Lobbying-Reform Bill Moves to Calif. Senate

     SACRAMENTO (CN) – Lawmakers moved closer Thursday to closing a loophole that allows consultants to petition the California Coastal Commission without registering as lobbyists after approving a commission-reform bill, despite strong Republican opposition.
     Assembly Bill 2002 is one of several Coastal Commission bills proposed by lawmakers after the commission decided in secret to fire its director Charles Lester in February. Lester’s firing incited scorn from lawmakers and environmentalists who accused commissioners of ousting the popular director due to influence from powerful developers.
     The bill cleared the California State Assembly with the minimum amount of votes required and moves to the Democratic-controlled Senate.
     Supporters call the bill a “simple fix” that will force paid consultants lobbying the commission to register with the state and reveal who their clients are. It also prevents commissioners from having private discussions with lobbyists within 24 hours of a commission hearing.
     “Whether it’s somebody advocating for the environment, advocating for the coast or advocating for a particular development or not, if they meet the state’s definition as a lobbyist they would have to register as a lobbyist. It’s really that simple,” said Assemblyman Mark Stone, D-Monterrey Bay, who authored AB 2002.
     The lobbying-reform bill was largely opposed by the Assembly minority party, as it totaled just three Republican votes while three other Republicans abstained.
     Critics claim the bill will prevent public discourse with the commission by forcing homeowners and non-lobbyists to register with the state if they wish to fight or support commission matters.
     California law requires anyone making more than $2,000 per month lobbying state agencies or elected officials to register with the Secretary of State.
     Stone reiterated that AB 2002 does not prevent interested parties from attending commission hearings and that it aligns the commission’s communication guidelines with other state agencies.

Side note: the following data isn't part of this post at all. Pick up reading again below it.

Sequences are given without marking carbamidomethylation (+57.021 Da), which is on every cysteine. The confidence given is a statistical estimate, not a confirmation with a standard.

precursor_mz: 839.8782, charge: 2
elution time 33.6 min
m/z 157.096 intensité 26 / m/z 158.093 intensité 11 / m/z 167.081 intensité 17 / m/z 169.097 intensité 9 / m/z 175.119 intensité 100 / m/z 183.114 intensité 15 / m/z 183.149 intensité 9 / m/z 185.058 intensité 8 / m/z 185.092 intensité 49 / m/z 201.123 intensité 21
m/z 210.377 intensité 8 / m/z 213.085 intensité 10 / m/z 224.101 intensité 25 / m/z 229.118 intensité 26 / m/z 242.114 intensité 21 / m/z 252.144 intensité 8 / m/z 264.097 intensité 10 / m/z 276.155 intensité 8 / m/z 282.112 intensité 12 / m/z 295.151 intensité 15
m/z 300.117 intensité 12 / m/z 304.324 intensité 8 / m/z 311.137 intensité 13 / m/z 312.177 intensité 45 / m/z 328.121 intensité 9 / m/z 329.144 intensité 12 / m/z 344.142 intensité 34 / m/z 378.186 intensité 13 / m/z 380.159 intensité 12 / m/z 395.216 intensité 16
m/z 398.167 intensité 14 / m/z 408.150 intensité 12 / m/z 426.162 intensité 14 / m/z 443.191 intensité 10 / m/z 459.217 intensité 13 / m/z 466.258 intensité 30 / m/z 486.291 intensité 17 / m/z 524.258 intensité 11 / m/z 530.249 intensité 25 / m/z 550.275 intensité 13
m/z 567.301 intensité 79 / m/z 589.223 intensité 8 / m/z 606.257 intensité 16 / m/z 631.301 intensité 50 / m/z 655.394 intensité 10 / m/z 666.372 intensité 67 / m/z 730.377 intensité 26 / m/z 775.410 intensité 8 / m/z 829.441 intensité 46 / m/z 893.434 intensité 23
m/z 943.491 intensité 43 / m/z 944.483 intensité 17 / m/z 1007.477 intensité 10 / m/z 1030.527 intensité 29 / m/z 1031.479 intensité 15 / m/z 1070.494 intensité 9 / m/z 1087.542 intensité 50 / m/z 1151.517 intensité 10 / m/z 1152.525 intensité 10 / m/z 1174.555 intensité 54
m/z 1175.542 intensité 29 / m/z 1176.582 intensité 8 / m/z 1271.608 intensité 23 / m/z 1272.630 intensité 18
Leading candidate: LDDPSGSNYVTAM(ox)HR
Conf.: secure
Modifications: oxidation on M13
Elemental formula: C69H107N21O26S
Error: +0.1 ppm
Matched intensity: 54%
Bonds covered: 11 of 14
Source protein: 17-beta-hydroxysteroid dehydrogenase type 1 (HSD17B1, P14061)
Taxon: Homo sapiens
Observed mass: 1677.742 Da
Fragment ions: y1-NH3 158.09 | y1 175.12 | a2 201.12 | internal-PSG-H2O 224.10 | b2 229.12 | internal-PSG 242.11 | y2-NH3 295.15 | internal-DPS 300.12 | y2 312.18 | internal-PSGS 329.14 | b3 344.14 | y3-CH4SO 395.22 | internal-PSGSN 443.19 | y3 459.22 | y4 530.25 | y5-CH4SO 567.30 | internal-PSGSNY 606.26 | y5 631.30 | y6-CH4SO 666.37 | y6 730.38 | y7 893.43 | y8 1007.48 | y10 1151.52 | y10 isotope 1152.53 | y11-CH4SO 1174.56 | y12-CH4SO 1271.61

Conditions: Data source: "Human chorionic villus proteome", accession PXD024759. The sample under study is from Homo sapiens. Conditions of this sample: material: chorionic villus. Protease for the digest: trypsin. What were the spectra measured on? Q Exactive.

“It’s about transparency, it’s about a straight-forward process,” Stone said.
     Following Lester’s firing in February, former Assembly Speaker Toni Atkins, D-San Diego, blasted the commission for operating in secrecy. She called the firing “murky” and apologized to Californians in a tweet, writing she “thought my appointees would be better stewards of the coast.”
     Atkins pointed out that the commission itself supports the lobbying-reform measure and voted to approve the bill prior to Thursday’s vote.
     “If they support it, to regulate themselves, I don’t understand why we wouldn’t agree with that,” Atkins said before the vote.
     Atkins appointed two current commissioners and one alternate to the 12-member regulation board. Commissioners are appointed equally by the California Assembly, Senate and governor.
     The commission has not found a replacement executive director and doesn’t expect to hire one until early 2017.
     A similar bill regulating commissioner ex parte communication cleared the Senate last month, also on a party-line vote, and is waiting its first Assembly committee vote. Senate Bill 1190 seeks to force lobbyists to disclose private conversations with commissioners ahead of hearings and is also supported by the commission.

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